Master Sergeant John “Jay” Hasenbein gets dressed for trial in his Army dress uniform, shiny, with more medals than most can imagine, his combat Infantryman’s Badge squeezed in near the top of his shoulder. MSG Hasenbein and his family come to the Fort Campbell, KY gate, and are treated like criminals. They and his vehicle are searched diligently.

Lieutenant Colonel (LTC) John Haake, 1st Battalion, 5th Special Forces Group Commander, convinced the Campbell Police Chief to put MSG Hasenbein on the BOLO list behind his chain of command’s back without meeting any of the four criteria required. The Judge took note and informed the prosecutor of his illegal actions. LTC Haake’s lawyer convinced the Police Chief that MSG Hasenbein was a threat to him, his family, and the installation. He also had a Violent Person File (VPF) made on MSG Hasenbein. The BOLO could take MSG Hasenbein years to lift.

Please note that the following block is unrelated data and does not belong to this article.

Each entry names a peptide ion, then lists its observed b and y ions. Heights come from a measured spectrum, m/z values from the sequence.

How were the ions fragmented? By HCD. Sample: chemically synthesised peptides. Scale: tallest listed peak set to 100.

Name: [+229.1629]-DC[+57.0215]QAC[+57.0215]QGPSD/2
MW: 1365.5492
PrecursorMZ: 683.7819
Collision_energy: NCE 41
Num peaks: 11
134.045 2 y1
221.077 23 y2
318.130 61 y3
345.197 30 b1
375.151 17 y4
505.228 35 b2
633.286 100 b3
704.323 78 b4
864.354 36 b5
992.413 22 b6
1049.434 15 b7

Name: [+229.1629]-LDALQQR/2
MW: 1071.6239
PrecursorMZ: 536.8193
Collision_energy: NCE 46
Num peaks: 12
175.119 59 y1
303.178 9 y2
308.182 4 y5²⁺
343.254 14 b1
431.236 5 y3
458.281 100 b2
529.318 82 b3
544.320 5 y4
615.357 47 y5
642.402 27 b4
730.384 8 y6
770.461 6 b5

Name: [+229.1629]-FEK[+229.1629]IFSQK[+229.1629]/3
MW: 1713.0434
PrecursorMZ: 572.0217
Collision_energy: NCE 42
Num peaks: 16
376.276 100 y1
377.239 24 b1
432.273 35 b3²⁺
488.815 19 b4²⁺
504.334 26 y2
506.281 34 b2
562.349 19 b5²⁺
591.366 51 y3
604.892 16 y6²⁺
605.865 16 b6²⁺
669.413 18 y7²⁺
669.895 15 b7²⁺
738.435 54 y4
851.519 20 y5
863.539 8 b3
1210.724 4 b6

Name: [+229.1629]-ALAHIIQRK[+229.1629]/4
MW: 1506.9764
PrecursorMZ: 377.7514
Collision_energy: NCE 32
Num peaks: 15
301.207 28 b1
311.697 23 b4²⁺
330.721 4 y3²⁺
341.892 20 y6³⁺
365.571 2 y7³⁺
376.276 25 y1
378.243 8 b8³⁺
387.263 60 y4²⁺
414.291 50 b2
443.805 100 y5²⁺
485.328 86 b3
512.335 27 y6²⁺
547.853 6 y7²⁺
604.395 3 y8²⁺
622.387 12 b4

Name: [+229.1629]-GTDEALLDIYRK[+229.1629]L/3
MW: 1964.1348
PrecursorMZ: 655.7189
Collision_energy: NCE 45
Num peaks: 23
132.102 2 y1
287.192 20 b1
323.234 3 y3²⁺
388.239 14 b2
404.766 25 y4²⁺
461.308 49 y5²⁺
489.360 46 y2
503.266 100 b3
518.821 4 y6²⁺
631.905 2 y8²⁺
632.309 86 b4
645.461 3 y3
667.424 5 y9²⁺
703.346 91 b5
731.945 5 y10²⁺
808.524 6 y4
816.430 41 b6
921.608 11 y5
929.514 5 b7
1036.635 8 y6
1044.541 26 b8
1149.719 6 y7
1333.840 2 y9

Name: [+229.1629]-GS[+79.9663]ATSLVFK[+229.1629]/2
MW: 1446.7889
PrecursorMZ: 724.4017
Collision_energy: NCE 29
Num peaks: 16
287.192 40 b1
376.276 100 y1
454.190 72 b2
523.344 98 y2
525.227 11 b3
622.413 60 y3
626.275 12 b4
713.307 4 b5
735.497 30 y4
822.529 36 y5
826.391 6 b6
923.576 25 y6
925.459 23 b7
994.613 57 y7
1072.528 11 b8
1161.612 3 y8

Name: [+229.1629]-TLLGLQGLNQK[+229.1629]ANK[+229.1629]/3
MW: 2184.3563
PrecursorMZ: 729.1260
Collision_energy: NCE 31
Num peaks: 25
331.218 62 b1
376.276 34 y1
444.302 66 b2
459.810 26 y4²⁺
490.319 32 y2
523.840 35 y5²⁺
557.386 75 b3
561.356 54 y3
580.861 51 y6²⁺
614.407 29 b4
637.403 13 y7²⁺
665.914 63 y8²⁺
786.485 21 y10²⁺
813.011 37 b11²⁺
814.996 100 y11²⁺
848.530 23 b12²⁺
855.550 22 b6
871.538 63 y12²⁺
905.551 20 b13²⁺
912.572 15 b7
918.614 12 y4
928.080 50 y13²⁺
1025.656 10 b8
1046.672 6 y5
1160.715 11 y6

LTC Haake attempted to have MSG Hasenbein put into pretrial confinement, never informing the Group Commander. Haake was scared of retributions against himself and wanted MSG Hasenbein to be locked away. He further lied in his statement to the Provost Marshall about his time working with MSG Hasenbein. He claimed to have worked with MSG Hasenbein from 2007 until 2010; however, he never worked with MSG Hasenbein after 2007.

In a courtroom full of public witnesses, the combat-proven Special Forces Green Beret with 15 years of ODA time enters the courtroom. The Prosecution challenges the Judge over the article written by SOFREP but to no avail.  Every one of the witnesses shown by the Prosecution is immediately challenged and torn apart by MSG Hasenbein’s lawyer. All witnesses presented by the Defense benefitted MSG Hasenbein’s case even more. In a phone interview with SOFREP, a witness at the trial described it as, “very favorable towards MSG Hasenbein [and] I don’t know how anyone would convict him.”